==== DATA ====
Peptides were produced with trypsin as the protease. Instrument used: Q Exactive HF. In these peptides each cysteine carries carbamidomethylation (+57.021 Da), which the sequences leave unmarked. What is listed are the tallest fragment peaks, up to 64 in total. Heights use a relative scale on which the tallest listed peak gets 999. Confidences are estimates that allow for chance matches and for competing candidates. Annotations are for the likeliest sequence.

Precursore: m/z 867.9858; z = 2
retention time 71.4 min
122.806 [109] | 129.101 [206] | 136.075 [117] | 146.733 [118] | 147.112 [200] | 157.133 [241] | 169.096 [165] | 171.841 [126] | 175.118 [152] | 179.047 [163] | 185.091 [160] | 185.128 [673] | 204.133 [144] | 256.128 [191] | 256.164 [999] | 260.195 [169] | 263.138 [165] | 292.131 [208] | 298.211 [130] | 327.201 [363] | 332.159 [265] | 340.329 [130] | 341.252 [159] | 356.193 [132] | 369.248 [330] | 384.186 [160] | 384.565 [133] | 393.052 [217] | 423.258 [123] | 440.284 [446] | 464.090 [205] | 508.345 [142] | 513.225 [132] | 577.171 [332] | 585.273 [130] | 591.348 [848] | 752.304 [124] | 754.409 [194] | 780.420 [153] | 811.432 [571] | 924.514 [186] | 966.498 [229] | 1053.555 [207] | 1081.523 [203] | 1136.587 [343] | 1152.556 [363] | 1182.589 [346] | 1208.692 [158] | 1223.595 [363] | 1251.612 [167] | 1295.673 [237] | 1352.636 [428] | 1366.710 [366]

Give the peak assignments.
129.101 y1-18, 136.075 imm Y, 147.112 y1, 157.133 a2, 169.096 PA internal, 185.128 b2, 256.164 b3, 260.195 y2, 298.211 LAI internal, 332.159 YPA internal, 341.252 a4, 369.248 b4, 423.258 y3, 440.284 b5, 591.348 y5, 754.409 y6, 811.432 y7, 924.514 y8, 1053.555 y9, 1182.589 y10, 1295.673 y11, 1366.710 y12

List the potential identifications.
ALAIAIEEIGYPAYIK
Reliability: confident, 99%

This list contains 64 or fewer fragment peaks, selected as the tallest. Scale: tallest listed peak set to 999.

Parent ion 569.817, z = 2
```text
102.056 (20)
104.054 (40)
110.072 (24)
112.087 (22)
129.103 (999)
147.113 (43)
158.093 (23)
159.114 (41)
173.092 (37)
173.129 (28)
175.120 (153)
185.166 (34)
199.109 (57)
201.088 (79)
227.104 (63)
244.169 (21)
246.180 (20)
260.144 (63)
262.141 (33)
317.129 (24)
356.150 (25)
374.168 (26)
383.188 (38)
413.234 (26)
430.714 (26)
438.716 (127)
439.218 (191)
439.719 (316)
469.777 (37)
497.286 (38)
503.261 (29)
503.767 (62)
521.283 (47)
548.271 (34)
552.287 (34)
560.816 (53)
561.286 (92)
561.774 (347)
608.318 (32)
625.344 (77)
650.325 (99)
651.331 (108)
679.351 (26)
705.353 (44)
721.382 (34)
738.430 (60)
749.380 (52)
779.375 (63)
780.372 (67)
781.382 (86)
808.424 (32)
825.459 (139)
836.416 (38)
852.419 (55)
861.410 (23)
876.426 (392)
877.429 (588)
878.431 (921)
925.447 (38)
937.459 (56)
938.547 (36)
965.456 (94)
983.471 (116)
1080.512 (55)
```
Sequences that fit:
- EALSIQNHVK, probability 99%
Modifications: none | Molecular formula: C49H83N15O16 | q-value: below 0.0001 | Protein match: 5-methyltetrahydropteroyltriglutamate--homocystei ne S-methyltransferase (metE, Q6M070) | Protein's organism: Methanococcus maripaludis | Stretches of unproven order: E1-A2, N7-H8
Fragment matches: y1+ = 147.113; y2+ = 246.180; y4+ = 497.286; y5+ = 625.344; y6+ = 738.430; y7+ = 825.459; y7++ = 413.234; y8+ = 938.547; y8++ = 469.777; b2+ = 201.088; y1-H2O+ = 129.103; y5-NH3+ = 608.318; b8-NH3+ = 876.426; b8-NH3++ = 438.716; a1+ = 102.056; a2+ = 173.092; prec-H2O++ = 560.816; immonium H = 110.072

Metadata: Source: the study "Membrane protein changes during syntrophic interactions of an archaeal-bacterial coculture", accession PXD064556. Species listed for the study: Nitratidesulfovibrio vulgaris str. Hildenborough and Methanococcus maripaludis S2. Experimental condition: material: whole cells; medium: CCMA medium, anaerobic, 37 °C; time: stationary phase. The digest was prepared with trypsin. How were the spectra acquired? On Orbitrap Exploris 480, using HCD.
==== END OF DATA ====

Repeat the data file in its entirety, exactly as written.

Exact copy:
Peptides were produced with trypsin as the protease. Instrument used: Q Exactive HF. In these peptides each cysteine carries carbamidomethylation (+57.021 Da), which the sequences leave unmarked. What is listed are the tallest fragment peaks, up to 64 in total. Heights use a relative scale on which the tallest listed peak gets 999. Confidences are estimates that allow for chance matches and for competing candidates. Annotations are for the likeliest sequence.

Precursore: m/z 867.9858; z = 2
retention time 71.4 min
122.806 [109] | 129.101 [206] | 136.075 [117] | 146.733 [118] | 147.112 [200] | 157.133 [241] | 169.096 [165] | 171.841 [126] | 175.118 [152] | 179.047 [163] | 185.091 [160] | 185.128 [673] | 204.133 [144] | 256.128 [191] | 256.164 [999] | 260.195 [169] | 263.138 [165] | 292.131 [208] | 298.211 [130] | 327.201 [363] | 332.159 [265] | 340.329 [130] | 341.252 [159] | 356.193 [132] | 369.248 [330] | 384.186 [160] | 384.565 [133] | 393.052 [217] | 423.258 [123] | 440.284 [446] | 464.090 [205] | 508.345 [142] | 513.225 [132] | 577.171 [332] | 585.273 [130] | 591.348 [848] | 752.304 [124] | 754.409 [194] | 780.420 [153] | 811.432 [571] | 924.514 [186] | 966.498 [229] | 1053.555 [207] | 1081.523 [203] | 1136.587 [343] | 1152.556 [363] | 1182.589 [346] | 1208.692 [158] | 1223.595 [363] | 1251.612 [167] | 1295.673 [237] | 1352.636 [428] | 1366.710 [366]

Give the peak assignments.
129.101 y1-18, 136.075 imm Y, 147.112 y1, 157.133 a2, 169.096 PA internal, 185.128 b2, 256.164 b3, 260.195 y2, 298.211 LAI internal, 332.159 YPA internal, 341.252 a4, 369.248 b4, 423.258 y3, 440.284 b5, 591.348 y5, 754.409 y6, 811.432 y7, 924.514 y8, 1053.555 y9, 1182.589 y10, 1295.673 y11, 1366.710 y12

List the potential identifications.
ALAIAIEEIGYPAYIK
Reliability: confident, 99%

This list contains 64 or fewer fragment peaks, selected as the tallest. Scale: tallest listed peak set to 999.

Parent ion 569.817, z = 2
```text
102.056 (20)
104.054 (40)
110.072 (24)
112.087 (22)
129.103 (999)
147.113 (43)
158.093 (23)
159.114 (41)
173.092 (37)
173.129 (28)
175.120 (153)
185.166 (34)
199.109 (57)
201.088 (79)
227.104 (63)
244.169 (21)
246.180 (20)
260.144 (63)
262.141 (33)
317.129 (24)
356.150 (25)
374.168 (26)
383.188 (38)
413.234 (26)
430.714 (26)
438.716 (127)
439.218 (191)
439.719 (316)
469.777 (37)
497.286 (38)
503.261 (29)
503.767 (62)
521.283 (47)
548.271 (34)
552.287 (34)
560.816 (53)
561.286 (92)
561.774 (347)
608.318 (32)
625.344 (77)
650.325 (99)
651.331 (108)
679.351 (26)
705.353 (44)
721.382 (34)
738.430 (60)
749.380 (52)
779.375 (63)
780.372 (67)
781.382 (86)
808.424 (32)
825.459 (139)
836.416 (38)
852.419 (55)
861.410 (23)
876.426 (392)
877.429 (588)
878.431 (921)
925.447 (38)
937.459 (56)
938.547 (36)
965.456 (94)
983.471 (116)
1080.512 (55)
```
Sequences that fit:
- EALSIQNHVK, probability 99%
Modifications: none | Molecular formula: C49H83N15O16 | q-value: below 0.0001 | Protein match: 5-methyltetrahydropteroyltriglutamate--homocystei ne S-methyltransferase (metE, Q6M070) | Protein's organism: Methanococcus maripaludis | Stretches of unproven order: E1-A2, N7-H8
Fragment matches: y1+ = 147.113; y2+ = 246.180; y4+ = 497.286; y5+ = 625.344; y6+ = 738.430; y7+ = 825.459; y7++ = 413.234; y8+ = 938.547; y8++ = 469.777; b2+ = 201.088; y1-H2O+ = 129.103; y5-NH3+ = 608.318; b8-NH3+ = 876.426; b8-NH3++ = 438.716; a1+ = 102.056; a2+ = 173.092; prec-H2O++ = 560.816; immonium H = 110.072

Metadata: Source: the study "Membrane protein changes during syntrophic interactions of an archaeal-bacterial coculture", accession PXD064556. Species listed for the study: Nitratidesulfovibrio vulgaris str. Hildenborough and Methanococcus maripaludis S2. Experimental condition: material: whole cells; medium: CCMA medium, anaerobic, 37 °C; time: stationary phase. The digest was prepared with trypsin. How were the spectra acquired? On Orbitrap Exploris 480, using HCD.